The biggest chip deal in history has fallen apart
SoftBank’s record-breaking sale of a prized chip designer to Nvidia has officially been called off.
At an initial value of $40 billion, the US chipmaker’s acquisition of British design firm ARM would have been the largest semiconductor deal on record.
But regulators around the world have long raised concerns about the deal, eventually leading to its collapse on Tuesday.
In a statement, SoftBank cited “significant regulatory challenges” that prevented it from completing the deal. It said that it would instead prepare ARM for a public offering within the fiscal year ending March 2023.
Under the terms of the agreement, SoftBank had already received a deposit of $1.25 billion during the signing. That payment was non-refundable, and “will be recognized as profit” in the Japanese conglomerate’s earnings for the quarter ending this March, it said.
ARM designs chips used by Apple and other major smartphone makers. The firm is based in Cambridge and is known as one of Britain’s most successful tech companies.
The transaction was first announced in 2020, four years after SoftBank bought ARM for $32 billion, marking the largest foreign takeover by a Japanese firm at the time.
It was originally expected to close within 18 months, which would have been around this time. But it ran out of steam as it became a subject of global regulatory scrutiny, including from China and the United Kingdom.
Just days after the announcement, an opinion piece in Chinese state-run tabloid Global Times had dubbed the move “disturbing.”
“If ARM falls into US hands, Chinese technology companies would certainly be placed at a big disadvantage in the market,” read the op-ed.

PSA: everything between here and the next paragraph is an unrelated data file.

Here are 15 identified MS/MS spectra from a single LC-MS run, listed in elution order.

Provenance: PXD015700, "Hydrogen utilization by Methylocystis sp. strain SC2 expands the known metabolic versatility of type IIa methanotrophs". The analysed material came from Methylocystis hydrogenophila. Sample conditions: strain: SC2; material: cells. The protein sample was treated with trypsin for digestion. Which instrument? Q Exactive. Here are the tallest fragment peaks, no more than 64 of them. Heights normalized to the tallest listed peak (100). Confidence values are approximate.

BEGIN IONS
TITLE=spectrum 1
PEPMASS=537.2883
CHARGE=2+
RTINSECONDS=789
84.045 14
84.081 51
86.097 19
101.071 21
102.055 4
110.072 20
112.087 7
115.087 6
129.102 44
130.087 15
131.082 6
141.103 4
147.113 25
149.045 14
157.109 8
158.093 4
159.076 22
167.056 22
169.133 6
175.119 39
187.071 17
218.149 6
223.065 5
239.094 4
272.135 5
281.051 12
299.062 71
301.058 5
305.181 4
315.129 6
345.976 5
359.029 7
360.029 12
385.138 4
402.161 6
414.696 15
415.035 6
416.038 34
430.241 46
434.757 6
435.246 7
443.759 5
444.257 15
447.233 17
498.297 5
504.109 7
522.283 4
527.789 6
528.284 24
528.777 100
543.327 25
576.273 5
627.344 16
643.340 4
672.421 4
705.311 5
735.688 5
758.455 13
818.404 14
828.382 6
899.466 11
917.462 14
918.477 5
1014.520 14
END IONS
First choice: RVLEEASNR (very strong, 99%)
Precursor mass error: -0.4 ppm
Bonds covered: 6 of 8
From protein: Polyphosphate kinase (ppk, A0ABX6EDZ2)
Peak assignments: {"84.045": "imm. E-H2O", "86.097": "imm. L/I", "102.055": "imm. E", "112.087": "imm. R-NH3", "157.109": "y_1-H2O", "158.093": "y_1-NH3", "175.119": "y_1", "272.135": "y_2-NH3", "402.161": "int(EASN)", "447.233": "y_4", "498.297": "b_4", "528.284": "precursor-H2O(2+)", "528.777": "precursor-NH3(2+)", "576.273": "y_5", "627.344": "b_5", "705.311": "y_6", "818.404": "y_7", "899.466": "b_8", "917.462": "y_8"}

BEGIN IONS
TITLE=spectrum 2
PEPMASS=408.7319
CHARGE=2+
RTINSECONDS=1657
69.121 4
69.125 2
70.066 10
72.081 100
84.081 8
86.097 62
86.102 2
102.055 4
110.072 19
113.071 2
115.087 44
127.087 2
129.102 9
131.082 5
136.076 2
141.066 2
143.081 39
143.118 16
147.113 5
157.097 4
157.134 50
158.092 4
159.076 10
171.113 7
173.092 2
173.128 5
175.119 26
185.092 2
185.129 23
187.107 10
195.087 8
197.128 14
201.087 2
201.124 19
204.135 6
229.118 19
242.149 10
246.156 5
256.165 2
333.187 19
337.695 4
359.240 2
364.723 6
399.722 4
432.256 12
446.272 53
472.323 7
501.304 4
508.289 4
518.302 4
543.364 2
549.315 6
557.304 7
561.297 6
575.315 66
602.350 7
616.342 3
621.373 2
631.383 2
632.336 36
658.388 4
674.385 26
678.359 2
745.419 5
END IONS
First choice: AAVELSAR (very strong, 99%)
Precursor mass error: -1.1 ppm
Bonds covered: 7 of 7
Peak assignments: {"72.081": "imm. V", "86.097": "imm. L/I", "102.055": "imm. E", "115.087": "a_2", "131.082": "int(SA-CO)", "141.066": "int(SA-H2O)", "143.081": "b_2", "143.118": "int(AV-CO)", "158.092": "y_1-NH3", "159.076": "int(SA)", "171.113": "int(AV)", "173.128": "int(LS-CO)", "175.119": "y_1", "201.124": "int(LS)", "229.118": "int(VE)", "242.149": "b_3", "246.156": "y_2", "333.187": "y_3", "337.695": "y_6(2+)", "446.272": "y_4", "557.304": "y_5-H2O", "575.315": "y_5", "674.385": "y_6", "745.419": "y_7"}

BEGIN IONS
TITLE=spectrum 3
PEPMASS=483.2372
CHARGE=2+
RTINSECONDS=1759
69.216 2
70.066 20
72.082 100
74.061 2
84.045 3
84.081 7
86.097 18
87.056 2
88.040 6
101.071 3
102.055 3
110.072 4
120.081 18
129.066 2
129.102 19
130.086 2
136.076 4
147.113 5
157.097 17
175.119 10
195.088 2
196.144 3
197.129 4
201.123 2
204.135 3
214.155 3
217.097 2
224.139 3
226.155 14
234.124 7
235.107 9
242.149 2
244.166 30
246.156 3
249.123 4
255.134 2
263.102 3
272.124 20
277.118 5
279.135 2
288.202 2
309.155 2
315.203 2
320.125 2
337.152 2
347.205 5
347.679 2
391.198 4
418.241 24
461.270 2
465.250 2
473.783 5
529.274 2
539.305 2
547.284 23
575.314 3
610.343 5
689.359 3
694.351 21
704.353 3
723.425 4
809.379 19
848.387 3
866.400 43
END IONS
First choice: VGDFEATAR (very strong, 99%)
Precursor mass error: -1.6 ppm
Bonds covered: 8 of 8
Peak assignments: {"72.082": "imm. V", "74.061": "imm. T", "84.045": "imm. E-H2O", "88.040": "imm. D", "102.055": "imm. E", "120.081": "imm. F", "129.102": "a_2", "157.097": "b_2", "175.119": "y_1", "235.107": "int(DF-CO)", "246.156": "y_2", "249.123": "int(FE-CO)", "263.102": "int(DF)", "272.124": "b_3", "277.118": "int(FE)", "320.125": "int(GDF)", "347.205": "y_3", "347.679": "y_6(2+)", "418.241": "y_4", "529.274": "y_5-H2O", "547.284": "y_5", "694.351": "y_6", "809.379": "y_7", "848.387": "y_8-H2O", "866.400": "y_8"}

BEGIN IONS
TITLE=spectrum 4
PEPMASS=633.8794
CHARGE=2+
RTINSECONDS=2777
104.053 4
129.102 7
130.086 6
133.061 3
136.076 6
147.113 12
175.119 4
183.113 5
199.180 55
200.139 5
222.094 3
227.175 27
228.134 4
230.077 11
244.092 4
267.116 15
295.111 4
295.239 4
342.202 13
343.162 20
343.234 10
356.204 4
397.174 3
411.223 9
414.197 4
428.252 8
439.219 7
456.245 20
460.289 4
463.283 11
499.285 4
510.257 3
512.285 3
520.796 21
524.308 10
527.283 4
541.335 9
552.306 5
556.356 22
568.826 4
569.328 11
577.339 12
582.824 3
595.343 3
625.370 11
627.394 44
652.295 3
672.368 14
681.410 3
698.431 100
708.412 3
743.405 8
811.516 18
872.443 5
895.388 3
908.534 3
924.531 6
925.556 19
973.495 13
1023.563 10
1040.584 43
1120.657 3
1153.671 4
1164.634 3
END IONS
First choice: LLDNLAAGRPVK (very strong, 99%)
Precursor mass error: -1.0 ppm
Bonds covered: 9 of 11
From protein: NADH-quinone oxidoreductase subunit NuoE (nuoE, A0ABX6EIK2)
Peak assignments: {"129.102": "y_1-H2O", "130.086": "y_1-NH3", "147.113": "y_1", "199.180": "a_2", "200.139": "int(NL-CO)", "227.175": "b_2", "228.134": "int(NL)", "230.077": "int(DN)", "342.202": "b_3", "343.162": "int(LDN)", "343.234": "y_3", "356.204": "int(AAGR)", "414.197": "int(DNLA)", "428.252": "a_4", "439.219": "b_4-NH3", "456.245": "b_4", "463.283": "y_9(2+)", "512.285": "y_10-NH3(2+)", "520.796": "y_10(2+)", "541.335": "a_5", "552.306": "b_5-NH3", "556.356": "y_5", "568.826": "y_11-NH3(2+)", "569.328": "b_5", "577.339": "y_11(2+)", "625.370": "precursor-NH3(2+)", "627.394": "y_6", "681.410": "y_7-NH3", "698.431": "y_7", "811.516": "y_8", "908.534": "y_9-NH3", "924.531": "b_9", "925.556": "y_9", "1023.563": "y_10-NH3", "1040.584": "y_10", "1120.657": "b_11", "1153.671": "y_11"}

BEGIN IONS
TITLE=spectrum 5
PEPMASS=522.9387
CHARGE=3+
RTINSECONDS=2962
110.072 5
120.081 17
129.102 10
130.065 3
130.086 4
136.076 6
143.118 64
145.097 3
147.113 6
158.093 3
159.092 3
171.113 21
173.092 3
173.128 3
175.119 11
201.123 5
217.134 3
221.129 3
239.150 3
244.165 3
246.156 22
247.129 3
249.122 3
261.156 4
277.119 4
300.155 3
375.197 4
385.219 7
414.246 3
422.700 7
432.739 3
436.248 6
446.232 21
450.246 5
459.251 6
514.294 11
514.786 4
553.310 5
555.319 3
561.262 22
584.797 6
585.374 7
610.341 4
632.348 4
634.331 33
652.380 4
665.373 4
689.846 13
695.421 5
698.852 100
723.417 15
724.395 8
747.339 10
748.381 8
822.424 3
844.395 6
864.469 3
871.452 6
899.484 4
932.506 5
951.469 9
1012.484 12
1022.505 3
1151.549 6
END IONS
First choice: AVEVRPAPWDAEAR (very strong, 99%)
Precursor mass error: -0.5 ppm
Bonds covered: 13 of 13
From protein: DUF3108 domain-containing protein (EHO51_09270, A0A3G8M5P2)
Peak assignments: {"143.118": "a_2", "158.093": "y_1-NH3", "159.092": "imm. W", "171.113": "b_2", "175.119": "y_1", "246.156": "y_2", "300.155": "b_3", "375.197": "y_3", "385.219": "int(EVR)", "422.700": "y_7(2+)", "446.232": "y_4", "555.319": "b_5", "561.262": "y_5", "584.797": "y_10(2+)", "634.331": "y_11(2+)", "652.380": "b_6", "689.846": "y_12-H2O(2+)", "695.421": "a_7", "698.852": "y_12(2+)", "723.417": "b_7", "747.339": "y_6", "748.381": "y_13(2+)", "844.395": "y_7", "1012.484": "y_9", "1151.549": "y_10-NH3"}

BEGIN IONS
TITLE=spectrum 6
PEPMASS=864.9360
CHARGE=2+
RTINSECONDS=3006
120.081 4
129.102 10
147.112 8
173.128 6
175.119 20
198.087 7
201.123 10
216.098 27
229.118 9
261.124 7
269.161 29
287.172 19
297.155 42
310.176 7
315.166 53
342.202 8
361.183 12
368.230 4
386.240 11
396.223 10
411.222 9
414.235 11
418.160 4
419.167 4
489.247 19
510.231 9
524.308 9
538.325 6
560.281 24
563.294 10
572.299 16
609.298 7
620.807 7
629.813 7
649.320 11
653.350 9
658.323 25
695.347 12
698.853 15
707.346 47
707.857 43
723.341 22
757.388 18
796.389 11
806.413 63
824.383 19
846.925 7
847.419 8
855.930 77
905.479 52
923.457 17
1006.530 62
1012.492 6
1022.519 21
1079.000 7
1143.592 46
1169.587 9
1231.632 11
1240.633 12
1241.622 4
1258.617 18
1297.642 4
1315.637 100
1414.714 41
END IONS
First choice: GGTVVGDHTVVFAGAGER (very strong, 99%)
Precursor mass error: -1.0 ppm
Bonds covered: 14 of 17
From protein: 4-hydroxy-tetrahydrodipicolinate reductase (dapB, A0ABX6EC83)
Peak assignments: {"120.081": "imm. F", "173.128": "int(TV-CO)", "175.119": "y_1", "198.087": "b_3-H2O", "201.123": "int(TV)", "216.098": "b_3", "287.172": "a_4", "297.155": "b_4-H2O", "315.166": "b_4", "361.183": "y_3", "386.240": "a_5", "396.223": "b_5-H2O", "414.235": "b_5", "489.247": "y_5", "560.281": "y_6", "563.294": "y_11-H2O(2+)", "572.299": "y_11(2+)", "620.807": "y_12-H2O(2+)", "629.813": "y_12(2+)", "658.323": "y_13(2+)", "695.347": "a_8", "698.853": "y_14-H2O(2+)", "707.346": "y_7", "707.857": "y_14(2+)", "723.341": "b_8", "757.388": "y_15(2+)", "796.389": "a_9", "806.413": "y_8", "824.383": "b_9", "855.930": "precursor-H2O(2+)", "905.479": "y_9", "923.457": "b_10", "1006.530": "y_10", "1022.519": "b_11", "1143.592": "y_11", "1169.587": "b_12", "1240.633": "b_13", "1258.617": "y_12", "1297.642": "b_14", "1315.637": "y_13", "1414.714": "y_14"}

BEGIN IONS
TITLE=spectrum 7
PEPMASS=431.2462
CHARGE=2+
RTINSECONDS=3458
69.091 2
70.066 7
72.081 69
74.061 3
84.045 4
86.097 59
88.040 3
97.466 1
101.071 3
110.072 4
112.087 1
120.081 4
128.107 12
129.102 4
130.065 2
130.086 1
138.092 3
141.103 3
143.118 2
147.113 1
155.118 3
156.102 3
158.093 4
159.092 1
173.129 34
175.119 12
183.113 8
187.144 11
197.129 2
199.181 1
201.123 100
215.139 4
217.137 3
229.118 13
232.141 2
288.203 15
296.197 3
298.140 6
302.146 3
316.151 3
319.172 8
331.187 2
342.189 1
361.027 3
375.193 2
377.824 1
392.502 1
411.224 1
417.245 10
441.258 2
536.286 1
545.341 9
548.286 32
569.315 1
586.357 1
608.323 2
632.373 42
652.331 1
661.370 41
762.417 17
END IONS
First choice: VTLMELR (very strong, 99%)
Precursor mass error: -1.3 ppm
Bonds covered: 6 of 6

In December, the US Federal Trade Commission sued to block the deal, saying it would stifle competition and give the combined company too much control over chip technology and designs. The European Commission also launched an investigation into the deal late last year.
The deal would have had to pass regulatory approvals from the United Kingdom, the European Union, the United States and China.
Had it gone through, it would have been the semiconductor industry’s biggest-ever deal, topping Avago’s acquisition of Broadcom in 2015, according to Dealogic.
Speaking at an earnings presentation on Tuesday, SoftBank CEO Masayoshi Son remained optimistic about future plans for ARM.
While he acknowledged that his company was now pivoting toward a “plan B,” he said that SoftBank had originally hoped to take ARM public after acquiring it years ago.
“[So] this is [the] original plan again,” he said.
Still, the billionaire hit out at those who had opposed the deal, arguing that critics had appeared “eager to block” a deal between “two totally different businesses.”
In the history of antitrust complaints, “this could be the first case” involving claims about two such “different companies,” he said, likening Nvidia and ARM to the makers of car engines and tires.
“Why do they have to block this transaction?” he asked.
ARM also announced a new leader on Tuesday, saying that longtime CEO Simon Segars would be replaced by executive Rene Haas.
In a statement, Son thanked Segars for his 30-year tenure at the company and said that “Rene is the right leader to accelerate ARM’s growth as the company starts making preparations to reenter the public markets.”
— Rishi Iyengar contributed to this report.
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